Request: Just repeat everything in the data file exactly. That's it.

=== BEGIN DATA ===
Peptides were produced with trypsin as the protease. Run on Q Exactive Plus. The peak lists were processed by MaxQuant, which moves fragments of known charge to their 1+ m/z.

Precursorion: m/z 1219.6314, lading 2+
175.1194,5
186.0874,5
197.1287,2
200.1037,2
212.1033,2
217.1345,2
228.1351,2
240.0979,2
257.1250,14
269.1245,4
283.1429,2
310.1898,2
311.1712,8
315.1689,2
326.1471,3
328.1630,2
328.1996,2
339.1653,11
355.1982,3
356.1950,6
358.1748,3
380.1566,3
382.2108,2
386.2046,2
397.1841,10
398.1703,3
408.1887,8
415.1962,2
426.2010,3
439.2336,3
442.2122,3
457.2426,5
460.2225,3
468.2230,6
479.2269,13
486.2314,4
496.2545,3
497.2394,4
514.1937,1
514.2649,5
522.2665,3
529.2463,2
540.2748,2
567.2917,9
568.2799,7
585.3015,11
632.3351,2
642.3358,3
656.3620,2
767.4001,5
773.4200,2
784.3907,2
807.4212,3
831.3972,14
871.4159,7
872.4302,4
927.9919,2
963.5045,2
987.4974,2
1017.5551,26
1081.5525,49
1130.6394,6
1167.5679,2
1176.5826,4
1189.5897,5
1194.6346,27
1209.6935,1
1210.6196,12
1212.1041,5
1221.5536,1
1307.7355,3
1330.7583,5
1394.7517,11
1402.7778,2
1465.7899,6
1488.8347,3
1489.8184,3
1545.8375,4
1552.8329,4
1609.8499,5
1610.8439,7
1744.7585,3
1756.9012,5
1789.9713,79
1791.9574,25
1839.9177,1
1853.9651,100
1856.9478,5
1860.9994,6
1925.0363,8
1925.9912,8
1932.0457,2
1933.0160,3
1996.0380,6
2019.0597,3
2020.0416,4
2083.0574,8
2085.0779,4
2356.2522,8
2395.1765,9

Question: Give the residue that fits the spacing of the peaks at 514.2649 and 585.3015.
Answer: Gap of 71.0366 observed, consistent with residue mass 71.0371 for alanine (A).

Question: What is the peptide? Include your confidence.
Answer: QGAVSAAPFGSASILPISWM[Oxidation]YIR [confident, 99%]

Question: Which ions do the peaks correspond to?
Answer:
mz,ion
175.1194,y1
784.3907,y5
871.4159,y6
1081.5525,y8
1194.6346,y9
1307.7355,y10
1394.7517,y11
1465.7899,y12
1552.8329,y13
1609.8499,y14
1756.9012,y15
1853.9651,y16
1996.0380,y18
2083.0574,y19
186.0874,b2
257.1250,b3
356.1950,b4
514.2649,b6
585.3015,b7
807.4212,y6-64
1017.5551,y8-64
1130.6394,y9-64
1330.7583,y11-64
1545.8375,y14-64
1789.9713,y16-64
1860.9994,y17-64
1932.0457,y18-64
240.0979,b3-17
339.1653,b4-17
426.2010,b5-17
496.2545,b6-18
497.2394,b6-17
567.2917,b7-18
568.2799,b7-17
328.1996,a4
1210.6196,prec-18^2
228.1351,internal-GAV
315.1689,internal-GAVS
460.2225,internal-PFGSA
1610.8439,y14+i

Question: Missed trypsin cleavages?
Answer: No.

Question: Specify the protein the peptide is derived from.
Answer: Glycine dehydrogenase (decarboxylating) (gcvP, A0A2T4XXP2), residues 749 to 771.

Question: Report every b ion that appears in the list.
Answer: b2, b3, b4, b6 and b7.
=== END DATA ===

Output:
Peptides were produced with trypsin as the protease. Run on Q Exactive Plus. The peak lists were processed by MaxQuant, which moves fragments of known charge to their 1+ m/z.

Precursorion: m/z 1219.6314, lading 2+
175.1194,5
186.0874,5
197.1287,2
200.1037,2
212.1033,2
217.1345,2
228.1351,2
240.0979,2
257.1250,14
269.1245,4
283.1429,2
310.1898,2
311.1712,8
315.1689,2
326.1471,3
328.1630,2
328.1996,2
339.1653,11
355.1982,3
356.1950,6
358.1748,3
380.1566,3
382.2108,2
386.2046,2
397.1841,10
398.1703,3
408.1887,8
415.1962,2
426.2010,3
439.2336,3
442.2122,3
457.2426,5
460.2225,3
468.2230,6
479.2269,13
486.2314,4
496.2545,3
497.2394,4
514.1937,1
514.2649,5
522.2665,3
529.2463,2
540.2748,2
567.2917,9
568.2799,7
585.3015,11
632.3351,2
642.3358,3
656.3620,2
767.4001,5
773.4200,2
784.3907,2
807.4212,3
831.3972,14
871.4159,7
872.4302,4
927.9919,2
963.5045,2
987.4974,2
1017.5551,26
1081.5525,49
1130.6394,6
1167.5679,2
1176.5826,4
1189.5897,5
1194.6346,27
1209.6935,1
1210.6196,12
1212.1041,5
1221.5536,1
1307.7355,3
1330.7583,5
1394.7517,11
1402.7778,2
1465.7899,6
1488.8347,3
1489.8184,3
1545.8375,4
1552.8329,4
1609.8499,5
1610.8439,7
1744.7585,3
1756.9012,5
1789.9713,79
1791.9574,25
1839.9177,1
1853.9651,100
1856.9478,5
1860.9994,6
1925.0363,8
1925.9912,8
1932.0457,2
1933.0160,3
1996.0380,6
2019.0597,3
2020.0416,4
2083.0574,8
2085.0779,4
2356.2522,8
2395.1765,9

Question: Give the residue that fits the spacing of the peaks at 514.2649 and 585.3015.
Answer: Gap of 71.0366 observed, consistent with residue mass 71.0371 for alanine (A).

Question: What is the peptide? Include your confidence.
Answer: QGAVSAAPFGSASILPISWM[Oxidation]YIR [confident, 99%]

Question: Which ions do the peaks correspond to?
Answer:
mz,ion
175.1194,y1
784.3907,y5
871.4159,y6
1081.5525,y8
1194.6346,y9
1307.7355,y10
1394.7517,y11
1465.7899,y12
1552.8329,y13
1609.8499,y14
1756.9012,y15
1853.9651,y16
1996.0380,y18
2083.0574,y19
186.0874,b2
257.1250,b3
356.1950,b4
514.2649,b6
585.3015,b7
807.4212,y6-64
1017.5551,y8-64
1130.6394,y9-64
1330.7583,y11-64
1545.8375,y14-64
1789.9713,y16-64
1860.9994,y17-64
1932.0457,y18-64
240.0979,b3-17
339.1653,b4-17
426.2010,b5-17
496.2545,b6-18
497.2394,b6-17
567.2917,b7-18
568.2799,b7-17
328.1996,a4
1210.6196,prec-18^2
228.1351,internal-GAV
315.1689,internal-GAVS
460.2225,internal-PFGSA
1610.8439,y14+i

Question: Missed trypsin cleavages?
Answer: No.

Question: Specify the protein the peptide is derived from.
Answer: Glycine dehydrogenase (decarboxylating) (gcvP, A0A2T4XXP2), residues 749 to 771.

Question: Report every b ion that appears in the list.
Answer: b2, b3, b4, b6 and b7.